Apologia in Xenophon's Anabasis
Brennan, Shane Geoffrey
Thesis or dissertation
University of Exeter
Reason for embargo
Publication of research which is due to take place over the next five years
Xenophon of Athens probably did not write his Anabasis until thirty years or more after the events which it describes. This remarkable gap, taken together with the absence of a prologue, the presence of a number of prominent themes and authorial concerns, and the complex literary construction of the work, has made the task of explaining it problematic. Situating the text in the context of Xenophon's later life and wide-ranging literary output, in this dissertation I argue that apologia is the defining element in the work. Through his elaborate narrative structure and representation of his own character, Xenophon is defending himself, his social class, and his teacher, Socrates. In Books 5 and 7 (of 7) he is occupied with a rigorous defence of his conduct on the retreat, answering charges of deceiving the soldiers, hubris, corruption, and mercenary service, while in Books 3 through to 7, he is defending the memory of Socrates. For from the point of his introduction into the text at the opening of Book 3, following the decapitation of the Greek High Command at the Greater Zab River, Xenophon the character is acting as a pupil of Socrates would have done had he found himself in similarly dire circumstances. His actions, counsel, and moral bearing during the course of the retreat are a testimony to the value of his teacher's training, and powerfully undermine the charges of impiety and corrupting the youth levelled against Socrates in 399. At the same time, the outstanding leadership performance on the retreat of Xenophon's character reflects on himself as the historical figure behind the exemplar. By highlighting its different forms and bringing out its pervasiveness, the dissertation demonstrates that apologia is the major factor in the formation of the text.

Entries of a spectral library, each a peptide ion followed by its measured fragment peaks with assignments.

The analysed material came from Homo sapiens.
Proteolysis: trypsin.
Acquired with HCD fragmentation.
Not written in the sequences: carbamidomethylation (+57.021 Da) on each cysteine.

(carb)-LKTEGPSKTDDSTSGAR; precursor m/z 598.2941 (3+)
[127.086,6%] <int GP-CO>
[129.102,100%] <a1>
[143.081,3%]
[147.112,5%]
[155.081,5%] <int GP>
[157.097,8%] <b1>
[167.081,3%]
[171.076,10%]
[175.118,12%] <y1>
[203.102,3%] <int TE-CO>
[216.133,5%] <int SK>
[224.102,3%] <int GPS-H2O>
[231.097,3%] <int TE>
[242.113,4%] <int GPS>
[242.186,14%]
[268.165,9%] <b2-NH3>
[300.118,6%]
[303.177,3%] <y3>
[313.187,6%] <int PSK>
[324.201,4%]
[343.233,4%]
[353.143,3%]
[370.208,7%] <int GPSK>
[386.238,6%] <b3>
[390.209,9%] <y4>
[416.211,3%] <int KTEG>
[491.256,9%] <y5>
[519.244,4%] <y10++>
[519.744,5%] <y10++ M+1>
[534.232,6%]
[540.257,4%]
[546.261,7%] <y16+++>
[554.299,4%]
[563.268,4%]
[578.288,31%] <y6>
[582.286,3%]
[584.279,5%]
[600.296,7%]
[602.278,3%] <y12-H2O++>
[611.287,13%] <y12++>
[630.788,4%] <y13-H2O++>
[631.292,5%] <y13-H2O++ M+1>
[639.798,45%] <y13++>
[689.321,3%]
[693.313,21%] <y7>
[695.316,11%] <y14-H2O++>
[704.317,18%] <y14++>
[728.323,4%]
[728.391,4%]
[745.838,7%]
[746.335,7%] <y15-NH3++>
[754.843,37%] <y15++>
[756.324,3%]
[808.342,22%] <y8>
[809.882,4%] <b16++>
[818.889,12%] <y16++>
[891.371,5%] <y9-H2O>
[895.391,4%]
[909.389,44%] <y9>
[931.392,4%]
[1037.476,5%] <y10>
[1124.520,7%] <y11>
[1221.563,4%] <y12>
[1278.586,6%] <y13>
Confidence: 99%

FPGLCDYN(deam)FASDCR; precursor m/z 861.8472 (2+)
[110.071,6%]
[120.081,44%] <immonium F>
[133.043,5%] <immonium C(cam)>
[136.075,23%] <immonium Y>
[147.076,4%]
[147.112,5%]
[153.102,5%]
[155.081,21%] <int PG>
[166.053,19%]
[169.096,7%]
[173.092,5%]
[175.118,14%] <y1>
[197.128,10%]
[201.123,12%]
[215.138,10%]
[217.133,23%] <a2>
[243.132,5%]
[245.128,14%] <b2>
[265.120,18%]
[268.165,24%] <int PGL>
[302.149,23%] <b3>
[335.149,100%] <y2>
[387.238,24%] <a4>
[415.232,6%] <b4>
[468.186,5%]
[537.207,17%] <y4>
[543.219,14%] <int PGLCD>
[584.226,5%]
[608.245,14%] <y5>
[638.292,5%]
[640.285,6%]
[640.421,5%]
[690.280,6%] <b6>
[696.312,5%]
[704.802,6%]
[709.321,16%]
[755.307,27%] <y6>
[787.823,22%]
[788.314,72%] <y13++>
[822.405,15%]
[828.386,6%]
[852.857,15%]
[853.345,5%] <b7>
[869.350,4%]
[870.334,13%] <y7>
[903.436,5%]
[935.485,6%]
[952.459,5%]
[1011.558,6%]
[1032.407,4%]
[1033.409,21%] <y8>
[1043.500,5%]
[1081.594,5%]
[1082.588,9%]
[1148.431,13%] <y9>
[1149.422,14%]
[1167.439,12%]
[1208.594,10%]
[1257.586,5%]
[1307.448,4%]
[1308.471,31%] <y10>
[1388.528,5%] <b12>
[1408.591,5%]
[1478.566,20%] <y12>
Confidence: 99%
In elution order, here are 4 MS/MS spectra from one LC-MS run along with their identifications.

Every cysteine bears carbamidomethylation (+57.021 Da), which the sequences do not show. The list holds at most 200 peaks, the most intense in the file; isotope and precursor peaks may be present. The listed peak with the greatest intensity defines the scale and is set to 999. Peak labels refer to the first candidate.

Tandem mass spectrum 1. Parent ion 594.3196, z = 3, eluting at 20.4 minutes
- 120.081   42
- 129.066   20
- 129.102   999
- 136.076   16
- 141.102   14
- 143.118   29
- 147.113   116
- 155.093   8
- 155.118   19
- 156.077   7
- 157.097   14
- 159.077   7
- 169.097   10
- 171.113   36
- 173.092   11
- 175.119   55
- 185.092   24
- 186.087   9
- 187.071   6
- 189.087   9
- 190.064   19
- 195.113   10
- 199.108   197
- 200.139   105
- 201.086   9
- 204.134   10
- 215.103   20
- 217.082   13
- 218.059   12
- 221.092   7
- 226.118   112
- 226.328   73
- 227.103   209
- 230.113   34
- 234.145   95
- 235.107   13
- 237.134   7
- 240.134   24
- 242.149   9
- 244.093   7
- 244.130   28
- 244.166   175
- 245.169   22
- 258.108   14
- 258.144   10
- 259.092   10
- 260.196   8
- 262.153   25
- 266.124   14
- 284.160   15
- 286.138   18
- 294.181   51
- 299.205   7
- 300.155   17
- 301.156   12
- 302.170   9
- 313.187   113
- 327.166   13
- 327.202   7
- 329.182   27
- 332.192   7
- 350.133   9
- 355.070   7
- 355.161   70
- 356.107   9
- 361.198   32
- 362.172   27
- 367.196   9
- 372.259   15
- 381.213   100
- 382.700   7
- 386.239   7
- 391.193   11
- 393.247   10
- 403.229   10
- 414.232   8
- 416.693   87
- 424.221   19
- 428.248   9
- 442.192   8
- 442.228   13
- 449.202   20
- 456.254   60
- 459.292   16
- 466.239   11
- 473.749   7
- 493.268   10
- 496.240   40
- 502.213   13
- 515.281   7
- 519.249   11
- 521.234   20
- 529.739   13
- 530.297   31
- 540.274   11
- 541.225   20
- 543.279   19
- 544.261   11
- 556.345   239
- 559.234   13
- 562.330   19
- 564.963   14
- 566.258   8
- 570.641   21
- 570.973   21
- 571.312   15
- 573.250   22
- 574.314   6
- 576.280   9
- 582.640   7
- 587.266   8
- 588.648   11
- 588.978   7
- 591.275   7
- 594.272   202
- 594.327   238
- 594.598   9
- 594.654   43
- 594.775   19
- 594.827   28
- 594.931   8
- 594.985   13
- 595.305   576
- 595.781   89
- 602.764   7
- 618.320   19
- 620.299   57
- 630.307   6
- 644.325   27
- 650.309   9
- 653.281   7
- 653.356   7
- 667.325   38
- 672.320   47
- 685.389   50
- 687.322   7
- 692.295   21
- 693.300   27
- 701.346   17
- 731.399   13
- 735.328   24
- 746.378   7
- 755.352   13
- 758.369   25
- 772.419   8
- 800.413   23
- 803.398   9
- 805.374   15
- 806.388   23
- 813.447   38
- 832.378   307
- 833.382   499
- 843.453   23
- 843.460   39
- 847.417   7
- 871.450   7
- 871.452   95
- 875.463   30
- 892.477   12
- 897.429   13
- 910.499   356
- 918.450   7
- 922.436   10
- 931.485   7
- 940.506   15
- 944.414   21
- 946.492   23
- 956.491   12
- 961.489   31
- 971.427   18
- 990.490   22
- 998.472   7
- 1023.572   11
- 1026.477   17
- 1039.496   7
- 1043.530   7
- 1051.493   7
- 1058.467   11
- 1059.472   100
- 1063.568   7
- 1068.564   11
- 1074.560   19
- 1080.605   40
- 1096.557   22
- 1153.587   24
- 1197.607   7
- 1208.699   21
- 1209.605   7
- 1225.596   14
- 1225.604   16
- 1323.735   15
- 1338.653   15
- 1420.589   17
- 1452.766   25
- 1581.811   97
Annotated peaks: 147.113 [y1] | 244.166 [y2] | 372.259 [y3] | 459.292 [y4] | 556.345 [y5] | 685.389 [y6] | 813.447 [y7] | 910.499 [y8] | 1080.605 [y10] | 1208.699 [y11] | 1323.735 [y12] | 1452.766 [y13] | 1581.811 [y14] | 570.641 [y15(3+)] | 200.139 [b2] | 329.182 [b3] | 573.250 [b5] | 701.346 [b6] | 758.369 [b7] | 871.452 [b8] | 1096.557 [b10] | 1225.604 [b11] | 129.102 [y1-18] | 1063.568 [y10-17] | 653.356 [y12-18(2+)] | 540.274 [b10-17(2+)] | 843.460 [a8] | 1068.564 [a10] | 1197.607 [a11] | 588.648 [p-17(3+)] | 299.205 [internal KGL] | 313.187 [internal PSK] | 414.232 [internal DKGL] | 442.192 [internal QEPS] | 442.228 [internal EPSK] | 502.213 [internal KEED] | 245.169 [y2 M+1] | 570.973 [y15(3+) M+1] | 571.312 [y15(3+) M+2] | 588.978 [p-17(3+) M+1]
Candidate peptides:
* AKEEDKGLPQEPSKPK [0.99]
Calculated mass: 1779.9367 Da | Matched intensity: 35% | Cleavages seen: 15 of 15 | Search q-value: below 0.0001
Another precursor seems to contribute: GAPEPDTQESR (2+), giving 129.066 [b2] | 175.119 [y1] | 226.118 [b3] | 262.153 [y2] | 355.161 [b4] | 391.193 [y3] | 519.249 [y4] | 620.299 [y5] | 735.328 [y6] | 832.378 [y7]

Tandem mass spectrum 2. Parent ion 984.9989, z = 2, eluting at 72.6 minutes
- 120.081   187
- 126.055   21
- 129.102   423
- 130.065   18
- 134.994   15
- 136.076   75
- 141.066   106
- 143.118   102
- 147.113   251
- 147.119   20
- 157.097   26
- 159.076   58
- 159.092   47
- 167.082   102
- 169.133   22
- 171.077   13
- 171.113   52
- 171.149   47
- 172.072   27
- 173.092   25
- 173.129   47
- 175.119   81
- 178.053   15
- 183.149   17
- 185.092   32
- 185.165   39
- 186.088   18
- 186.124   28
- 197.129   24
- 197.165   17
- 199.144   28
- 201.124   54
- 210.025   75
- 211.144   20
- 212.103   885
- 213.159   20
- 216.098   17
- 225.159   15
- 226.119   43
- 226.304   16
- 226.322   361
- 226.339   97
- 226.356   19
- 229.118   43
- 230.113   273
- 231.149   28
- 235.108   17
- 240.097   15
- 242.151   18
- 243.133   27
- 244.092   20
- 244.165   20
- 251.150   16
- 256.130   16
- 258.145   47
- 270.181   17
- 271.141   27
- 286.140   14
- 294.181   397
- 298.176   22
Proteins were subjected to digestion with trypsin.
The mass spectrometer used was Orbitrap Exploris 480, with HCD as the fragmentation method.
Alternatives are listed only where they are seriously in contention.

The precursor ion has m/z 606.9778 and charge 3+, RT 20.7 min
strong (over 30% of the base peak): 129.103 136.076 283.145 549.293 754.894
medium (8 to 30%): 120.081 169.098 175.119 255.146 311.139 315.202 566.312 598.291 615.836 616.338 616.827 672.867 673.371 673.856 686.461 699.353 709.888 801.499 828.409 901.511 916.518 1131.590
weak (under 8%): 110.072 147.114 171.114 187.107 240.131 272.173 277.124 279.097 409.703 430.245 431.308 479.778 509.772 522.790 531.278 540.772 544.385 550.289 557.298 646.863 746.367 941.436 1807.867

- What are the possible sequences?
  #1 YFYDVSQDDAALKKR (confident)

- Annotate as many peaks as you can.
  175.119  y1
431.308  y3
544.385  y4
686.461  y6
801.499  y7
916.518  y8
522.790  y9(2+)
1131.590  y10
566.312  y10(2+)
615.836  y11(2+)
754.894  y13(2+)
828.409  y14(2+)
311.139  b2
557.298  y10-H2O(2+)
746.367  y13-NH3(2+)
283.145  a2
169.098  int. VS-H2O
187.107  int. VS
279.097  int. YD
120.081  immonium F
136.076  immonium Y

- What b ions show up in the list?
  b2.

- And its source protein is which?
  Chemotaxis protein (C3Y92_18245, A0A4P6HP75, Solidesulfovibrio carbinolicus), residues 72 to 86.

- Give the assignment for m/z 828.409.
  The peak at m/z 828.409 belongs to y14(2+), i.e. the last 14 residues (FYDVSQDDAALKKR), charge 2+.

PhD in Classics